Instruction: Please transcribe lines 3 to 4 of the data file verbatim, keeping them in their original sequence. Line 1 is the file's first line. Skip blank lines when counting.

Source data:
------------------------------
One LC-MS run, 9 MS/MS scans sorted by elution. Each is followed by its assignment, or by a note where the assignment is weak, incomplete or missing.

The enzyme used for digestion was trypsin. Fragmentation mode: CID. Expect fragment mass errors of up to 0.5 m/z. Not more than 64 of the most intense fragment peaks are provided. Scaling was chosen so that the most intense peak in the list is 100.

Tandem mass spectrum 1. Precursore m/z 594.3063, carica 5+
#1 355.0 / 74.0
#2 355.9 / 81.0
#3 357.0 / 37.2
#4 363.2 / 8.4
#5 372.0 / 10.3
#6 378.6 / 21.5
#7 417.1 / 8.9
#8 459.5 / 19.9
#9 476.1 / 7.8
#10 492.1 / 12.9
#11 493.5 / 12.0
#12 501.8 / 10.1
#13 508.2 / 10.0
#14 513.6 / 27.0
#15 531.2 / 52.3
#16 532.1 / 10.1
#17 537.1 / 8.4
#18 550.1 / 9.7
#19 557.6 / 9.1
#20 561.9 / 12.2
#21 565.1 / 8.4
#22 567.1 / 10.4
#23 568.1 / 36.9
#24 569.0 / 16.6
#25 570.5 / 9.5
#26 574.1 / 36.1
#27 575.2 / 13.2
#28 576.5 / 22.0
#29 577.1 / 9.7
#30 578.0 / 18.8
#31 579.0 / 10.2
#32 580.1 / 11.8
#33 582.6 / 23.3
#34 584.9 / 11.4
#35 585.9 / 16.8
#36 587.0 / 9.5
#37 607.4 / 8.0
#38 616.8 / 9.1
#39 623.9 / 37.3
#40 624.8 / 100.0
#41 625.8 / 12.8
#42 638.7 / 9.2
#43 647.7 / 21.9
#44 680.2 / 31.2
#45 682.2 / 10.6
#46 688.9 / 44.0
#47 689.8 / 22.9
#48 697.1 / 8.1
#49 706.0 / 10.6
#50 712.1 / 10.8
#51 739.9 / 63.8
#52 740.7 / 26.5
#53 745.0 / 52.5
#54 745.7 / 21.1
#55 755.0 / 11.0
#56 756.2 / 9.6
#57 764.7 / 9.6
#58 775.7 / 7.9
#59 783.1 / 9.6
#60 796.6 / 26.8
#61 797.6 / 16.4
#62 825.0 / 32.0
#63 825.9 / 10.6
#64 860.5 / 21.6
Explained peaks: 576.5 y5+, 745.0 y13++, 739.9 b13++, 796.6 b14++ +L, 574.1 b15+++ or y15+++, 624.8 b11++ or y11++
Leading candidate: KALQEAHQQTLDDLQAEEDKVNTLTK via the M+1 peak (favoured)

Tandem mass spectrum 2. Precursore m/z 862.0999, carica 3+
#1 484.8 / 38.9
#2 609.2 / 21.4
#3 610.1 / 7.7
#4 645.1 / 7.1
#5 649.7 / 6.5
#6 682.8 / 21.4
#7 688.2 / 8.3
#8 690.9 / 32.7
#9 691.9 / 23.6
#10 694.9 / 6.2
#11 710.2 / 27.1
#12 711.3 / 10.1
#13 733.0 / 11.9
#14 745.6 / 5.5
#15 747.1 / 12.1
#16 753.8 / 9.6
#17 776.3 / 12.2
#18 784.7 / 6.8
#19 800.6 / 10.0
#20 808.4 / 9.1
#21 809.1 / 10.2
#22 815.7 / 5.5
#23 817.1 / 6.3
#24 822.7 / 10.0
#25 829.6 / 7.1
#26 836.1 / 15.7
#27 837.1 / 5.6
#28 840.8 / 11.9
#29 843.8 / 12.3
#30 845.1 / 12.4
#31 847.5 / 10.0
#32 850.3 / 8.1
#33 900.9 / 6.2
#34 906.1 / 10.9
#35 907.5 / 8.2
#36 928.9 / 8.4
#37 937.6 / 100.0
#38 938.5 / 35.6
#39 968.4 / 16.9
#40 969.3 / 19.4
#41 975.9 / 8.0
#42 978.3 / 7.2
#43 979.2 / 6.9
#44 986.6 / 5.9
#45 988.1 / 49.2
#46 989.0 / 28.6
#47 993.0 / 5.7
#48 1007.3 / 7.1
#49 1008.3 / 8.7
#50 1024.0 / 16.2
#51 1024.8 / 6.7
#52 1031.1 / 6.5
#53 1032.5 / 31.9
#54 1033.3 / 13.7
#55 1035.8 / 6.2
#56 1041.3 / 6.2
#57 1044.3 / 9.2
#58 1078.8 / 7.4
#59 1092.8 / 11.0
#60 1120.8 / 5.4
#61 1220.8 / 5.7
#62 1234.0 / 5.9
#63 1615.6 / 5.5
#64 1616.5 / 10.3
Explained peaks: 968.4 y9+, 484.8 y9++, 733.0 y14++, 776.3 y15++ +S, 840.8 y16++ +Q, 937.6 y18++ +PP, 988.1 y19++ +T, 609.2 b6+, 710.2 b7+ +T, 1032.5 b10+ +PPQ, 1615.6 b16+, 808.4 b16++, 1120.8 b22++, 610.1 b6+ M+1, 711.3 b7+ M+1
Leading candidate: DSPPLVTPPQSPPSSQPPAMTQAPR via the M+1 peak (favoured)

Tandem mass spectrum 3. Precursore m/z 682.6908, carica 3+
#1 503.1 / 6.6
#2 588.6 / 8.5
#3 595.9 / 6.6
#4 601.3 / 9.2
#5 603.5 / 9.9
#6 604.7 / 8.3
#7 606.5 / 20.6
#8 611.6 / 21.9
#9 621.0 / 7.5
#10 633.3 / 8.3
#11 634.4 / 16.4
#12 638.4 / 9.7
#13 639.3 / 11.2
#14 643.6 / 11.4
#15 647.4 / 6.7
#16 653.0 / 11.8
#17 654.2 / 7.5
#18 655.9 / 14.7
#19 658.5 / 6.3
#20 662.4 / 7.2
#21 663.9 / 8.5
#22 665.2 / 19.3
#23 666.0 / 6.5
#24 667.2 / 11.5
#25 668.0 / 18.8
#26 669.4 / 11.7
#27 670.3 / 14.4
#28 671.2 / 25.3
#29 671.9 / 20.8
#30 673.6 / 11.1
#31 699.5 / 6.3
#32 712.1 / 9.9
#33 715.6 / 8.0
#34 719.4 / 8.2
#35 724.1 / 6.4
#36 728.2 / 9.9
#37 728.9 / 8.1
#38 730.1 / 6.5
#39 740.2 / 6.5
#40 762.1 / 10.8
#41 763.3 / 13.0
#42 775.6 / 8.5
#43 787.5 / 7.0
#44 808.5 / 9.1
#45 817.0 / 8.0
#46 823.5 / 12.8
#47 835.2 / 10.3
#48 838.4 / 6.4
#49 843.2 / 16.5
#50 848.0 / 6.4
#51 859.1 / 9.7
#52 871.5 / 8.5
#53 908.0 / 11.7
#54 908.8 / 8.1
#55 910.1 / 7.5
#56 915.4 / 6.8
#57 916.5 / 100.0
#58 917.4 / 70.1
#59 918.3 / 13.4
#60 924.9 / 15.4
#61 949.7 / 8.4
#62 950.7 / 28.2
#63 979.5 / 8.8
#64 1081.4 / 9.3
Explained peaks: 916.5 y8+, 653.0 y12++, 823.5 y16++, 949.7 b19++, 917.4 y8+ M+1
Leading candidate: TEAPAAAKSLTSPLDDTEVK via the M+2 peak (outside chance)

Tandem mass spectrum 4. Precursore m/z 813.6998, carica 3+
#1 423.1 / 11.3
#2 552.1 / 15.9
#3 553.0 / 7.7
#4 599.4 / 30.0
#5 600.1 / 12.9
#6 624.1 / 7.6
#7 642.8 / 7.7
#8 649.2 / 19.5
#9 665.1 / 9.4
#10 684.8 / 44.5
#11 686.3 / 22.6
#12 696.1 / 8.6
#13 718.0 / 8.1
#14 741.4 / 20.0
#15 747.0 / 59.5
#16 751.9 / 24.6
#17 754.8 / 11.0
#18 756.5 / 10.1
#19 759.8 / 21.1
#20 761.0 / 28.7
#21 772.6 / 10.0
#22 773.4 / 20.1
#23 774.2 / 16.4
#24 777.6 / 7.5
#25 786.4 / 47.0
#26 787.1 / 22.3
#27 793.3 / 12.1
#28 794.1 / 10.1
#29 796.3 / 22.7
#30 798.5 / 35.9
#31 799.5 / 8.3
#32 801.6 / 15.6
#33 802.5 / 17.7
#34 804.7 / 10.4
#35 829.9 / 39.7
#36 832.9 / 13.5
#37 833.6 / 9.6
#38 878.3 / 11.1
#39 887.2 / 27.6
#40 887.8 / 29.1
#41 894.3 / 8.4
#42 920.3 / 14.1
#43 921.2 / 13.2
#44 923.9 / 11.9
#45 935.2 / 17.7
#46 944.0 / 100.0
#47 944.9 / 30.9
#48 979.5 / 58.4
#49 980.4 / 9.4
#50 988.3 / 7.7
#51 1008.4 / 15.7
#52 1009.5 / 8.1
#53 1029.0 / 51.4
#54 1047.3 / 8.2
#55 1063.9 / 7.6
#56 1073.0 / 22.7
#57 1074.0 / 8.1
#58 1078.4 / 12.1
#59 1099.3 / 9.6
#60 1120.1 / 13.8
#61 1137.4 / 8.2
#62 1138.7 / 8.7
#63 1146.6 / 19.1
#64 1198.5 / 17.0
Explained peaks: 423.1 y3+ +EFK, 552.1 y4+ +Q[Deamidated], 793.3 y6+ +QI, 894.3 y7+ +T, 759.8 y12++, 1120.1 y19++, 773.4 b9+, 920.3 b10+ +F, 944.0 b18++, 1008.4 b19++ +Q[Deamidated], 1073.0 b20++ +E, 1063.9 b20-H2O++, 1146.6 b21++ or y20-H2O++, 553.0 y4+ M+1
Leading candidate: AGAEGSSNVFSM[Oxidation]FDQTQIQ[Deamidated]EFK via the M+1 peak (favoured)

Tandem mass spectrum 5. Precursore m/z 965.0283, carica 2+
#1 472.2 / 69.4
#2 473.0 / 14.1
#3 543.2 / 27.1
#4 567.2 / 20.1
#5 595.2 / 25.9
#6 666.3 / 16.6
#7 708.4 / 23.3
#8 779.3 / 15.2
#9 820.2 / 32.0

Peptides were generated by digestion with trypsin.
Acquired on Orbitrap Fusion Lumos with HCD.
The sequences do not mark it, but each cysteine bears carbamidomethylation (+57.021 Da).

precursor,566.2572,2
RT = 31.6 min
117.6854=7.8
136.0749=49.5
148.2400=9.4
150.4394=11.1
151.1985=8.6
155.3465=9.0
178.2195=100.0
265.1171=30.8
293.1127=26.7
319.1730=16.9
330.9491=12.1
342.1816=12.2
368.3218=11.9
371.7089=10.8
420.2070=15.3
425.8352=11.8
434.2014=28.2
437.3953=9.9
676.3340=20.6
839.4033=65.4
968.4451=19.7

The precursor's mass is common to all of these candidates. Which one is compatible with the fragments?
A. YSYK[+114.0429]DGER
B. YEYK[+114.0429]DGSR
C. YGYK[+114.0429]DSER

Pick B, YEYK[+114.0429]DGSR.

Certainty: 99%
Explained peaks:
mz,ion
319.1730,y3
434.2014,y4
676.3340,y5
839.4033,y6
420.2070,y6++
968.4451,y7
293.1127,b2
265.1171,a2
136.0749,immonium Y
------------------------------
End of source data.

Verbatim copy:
Tandem mass spectrum 1. Precursore m/z 594.3063, carica 5+
#1 355.0 / 74.0